|Booted Eagle (John Hawkins)|
The next performance comes again from the sky. A curious "chip-chip-chip-chip" draws my attention upwards. The sound comes from the direction of the risen sun and it takes a few seconds before the bird responsible has circled into safe view. It is an adult Booted Eagle. It circles low, a magnificent sight, calling continuously. Within my field of vision, a second bird appears and together they wheel. For the last ten days or so, this chipping call has been a distinctive feature of the morning repertoire of bird sound, as it is at the start of every autumn. I am puzzled by this each year. These Booted Eagles (are they the local nesting pair or birds on passage from further north?) suddenly become a highly visible feature of the garden birding experience, just days now before they head south for their wintering quarters in Africa. Invariably it is a pair of birds, circling together, giving this short, repetitive high-pitched note. It sounds very close to that uttered at the time of pair-bonding and courtship in the spring......is it a means by which the pair reaffirm their bond before the more solitary life over winter? So far my search throuigh the literature on the species has failed to describe its role.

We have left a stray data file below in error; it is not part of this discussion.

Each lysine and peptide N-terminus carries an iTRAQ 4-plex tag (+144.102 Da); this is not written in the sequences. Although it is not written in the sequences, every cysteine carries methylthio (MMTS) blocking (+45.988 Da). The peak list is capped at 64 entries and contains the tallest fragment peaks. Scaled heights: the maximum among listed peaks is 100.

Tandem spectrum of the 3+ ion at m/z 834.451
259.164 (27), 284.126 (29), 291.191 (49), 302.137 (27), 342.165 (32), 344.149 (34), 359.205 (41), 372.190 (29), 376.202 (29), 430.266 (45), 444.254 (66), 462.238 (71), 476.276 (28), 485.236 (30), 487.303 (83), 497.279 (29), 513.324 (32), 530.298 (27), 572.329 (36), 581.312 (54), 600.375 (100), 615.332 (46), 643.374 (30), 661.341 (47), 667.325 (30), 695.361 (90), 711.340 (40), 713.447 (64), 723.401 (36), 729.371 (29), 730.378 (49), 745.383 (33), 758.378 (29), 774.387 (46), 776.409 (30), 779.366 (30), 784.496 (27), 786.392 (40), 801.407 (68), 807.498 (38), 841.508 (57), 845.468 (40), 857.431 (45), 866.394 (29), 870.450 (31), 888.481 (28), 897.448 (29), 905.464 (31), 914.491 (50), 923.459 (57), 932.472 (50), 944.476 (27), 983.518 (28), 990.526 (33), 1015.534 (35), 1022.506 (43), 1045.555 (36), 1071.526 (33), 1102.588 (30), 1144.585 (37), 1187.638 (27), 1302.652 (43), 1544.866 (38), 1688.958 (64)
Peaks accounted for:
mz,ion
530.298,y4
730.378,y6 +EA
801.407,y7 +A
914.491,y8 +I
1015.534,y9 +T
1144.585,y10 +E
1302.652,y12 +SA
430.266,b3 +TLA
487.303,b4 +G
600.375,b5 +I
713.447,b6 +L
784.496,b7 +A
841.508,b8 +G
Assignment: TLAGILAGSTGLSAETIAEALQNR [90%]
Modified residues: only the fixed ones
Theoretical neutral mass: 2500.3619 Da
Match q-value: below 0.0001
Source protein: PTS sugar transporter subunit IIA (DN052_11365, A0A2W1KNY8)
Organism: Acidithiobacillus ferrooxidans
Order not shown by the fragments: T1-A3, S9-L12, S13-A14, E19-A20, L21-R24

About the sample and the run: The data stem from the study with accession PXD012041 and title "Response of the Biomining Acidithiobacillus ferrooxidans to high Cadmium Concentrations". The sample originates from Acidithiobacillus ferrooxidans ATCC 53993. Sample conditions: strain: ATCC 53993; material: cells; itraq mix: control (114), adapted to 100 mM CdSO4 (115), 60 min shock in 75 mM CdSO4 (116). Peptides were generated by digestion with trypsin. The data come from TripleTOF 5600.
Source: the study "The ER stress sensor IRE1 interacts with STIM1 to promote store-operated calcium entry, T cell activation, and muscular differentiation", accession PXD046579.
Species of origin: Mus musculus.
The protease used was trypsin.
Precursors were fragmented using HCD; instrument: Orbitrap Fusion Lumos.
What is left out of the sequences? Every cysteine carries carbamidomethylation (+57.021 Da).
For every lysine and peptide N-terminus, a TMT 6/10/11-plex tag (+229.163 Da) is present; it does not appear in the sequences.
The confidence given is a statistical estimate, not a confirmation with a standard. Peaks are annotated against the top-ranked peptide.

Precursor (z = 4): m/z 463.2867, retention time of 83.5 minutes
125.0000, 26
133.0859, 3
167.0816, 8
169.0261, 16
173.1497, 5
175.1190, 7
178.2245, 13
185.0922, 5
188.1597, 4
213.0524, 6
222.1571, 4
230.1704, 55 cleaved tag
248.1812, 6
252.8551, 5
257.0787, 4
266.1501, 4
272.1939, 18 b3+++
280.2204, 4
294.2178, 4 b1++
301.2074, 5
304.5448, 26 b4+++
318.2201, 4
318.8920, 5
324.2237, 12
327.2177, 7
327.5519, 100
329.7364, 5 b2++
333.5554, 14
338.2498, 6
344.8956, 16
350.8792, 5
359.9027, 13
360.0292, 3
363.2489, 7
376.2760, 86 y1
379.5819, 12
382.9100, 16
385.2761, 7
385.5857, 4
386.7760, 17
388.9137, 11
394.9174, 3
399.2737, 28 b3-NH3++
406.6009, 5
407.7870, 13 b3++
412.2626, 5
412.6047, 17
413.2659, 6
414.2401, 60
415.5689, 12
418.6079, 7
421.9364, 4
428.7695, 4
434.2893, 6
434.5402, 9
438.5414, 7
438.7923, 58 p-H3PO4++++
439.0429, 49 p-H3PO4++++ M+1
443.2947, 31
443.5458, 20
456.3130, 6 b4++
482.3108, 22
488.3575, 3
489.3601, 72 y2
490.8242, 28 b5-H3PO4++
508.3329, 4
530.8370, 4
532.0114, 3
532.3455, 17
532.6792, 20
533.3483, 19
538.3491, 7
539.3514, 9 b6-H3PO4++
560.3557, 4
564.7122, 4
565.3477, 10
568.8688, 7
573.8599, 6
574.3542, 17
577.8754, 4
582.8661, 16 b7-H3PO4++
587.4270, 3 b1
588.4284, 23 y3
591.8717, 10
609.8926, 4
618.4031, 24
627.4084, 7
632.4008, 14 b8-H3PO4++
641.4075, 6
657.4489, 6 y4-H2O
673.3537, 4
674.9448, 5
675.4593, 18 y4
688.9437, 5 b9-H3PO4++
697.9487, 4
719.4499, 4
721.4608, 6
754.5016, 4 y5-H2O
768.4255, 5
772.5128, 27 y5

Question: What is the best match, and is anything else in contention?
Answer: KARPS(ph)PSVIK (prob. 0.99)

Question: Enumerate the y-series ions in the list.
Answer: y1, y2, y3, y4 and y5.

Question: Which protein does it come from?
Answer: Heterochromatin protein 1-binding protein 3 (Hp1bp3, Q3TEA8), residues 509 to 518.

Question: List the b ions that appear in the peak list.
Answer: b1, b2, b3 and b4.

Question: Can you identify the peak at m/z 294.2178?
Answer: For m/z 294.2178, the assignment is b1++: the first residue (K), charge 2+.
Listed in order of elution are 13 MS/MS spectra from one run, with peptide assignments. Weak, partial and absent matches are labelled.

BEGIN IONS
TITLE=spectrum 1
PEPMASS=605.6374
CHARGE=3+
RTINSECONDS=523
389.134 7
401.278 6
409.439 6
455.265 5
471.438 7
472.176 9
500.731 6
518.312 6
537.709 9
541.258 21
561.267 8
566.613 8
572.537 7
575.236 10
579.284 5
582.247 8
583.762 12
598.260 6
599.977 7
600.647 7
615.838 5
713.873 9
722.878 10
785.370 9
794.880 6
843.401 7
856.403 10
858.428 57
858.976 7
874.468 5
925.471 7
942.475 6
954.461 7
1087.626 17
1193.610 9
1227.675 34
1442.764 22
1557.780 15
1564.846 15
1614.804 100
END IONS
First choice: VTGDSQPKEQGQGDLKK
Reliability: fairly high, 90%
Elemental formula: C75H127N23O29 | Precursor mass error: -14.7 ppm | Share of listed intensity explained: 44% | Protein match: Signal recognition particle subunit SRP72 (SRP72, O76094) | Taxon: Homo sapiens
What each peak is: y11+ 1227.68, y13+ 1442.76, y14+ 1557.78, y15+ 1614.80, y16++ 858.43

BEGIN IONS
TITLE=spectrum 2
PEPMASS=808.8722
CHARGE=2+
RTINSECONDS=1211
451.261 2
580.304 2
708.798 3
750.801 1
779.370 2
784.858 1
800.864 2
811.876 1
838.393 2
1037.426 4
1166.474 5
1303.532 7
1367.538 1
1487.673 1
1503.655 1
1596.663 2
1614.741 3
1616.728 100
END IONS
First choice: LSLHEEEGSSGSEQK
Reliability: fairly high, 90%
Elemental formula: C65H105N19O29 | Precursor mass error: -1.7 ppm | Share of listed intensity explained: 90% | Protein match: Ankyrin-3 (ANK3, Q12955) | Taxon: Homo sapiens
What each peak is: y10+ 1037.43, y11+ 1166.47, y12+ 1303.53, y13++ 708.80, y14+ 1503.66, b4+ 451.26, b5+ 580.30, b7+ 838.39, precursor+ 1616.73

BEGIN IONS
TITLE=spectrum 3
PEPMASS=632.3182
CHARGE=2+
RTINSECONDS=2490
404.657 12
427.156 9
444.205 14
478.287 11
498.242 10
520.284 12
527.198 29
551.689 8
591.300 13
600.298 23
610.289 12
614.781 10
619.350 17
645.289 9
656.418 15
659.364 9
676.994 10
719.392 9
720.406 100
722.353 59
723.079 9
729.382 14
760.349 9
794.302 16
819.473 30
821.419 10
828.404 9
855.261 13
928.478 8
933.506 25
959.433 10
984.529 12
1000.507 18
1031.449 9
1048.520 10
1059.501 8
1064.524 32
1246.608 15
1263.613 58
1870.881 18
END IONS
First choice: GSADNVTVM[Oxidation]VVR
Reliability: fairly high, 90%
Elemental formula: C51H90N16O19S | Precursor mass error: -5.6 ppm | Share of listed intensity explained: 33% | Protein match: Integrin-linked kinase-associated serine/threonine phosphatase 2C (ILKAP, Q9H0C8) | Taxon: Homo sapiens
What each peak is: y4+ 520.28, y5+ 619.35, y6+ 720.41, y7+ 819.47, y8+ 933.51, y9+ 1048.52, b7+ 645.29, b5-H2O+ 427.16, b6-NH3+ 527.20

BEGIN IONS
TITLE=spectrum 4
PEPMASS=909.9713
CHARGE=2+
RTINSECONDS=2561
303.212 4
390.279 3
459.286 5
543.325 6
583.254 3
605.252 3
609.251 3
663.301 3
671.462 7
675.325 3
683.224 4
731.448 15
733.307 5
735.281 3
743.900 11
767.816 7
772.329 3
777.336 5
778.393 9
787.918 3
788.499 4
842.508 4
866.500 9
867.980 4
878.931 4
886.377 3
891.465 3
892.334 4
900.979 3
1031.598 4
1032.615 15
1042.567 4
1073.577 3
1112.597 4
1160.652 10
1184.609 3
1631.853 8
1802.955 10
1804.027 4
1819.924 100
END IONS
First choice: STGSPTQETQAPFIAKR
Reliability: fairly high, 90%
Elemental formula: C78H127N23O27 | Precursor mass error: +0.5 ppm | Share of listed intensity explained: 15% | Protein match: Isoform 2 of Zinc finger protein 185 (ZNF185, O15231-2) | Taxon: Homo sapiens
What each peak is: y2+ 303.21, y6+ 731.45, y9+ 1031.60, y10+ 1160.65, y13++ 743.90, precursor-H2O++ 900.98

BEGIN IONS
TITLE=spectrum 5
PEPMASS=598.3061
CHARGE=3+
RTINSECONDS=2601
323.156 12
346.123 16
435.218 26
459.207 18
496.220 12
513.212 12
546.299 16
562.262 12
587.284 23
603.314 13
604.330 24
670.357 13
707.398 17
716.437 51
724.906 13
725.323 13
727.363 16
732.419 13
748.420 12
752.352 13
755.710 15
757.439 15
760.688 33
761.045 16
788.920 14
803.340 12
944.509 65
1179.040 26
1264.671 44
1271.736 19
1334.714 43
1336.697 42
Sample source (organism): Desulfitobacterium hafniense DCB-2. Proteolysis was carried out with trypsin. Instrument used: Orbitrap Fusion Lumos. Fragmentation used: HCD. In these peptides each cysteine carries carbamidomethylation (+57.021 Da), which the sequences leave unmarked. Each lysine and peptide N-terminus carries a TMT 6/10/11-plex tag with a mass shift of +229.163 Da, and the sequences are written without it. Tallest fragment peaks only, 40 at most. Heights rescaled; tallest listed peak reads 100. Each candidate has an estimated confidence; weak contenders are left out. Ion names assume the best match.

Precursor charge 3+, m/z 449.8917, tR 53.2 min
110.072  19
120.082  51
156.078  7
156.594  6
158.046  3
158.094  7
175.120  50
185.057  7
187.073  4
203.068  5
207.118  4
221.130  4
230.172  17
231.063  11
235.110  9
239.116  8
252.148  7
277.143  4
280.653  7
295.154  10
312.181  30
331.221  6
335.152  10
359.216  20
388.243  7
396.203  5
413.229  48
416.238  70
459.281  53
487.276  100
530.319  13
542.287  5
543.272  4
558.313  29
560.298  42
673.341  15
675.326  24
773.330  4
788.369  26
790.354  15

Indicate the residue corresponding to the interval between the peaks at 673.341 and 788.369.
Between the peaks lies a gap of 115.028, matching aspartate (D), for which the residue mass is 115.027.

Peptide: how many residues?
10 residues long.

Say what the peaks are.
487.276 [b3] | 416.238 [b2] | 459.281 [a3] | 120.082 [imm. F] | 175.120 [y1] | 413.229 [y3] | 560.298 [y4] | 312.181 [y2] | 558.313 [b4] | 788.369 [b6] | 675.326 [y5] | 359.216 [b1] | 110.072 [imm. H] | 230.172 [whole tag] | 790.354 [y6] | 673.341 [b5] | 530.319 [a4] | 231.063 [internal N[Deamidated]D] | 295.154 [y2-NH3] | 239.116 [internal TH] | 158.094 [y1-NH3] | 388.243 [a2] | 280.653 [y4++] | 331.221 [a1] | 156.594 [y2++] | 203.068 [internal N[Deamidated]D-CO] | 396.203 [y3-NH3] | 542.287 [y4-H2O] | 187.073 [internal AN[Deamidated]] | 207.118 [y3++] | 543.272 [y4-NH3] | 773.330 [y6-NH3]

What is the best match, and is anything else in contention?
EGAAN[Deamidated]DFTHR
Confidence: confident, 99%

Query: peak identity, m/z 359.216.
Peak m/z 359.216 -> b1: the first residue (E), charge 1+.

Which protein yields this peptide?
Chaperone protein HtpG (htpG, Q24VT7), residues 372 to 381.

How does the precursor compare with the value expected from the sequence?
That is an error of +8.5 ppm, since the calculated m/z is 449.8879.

|Red-rumped Swallow (John Hawkins)|
|Pied Flycatcher at bird-bath (Martin Kelsey)|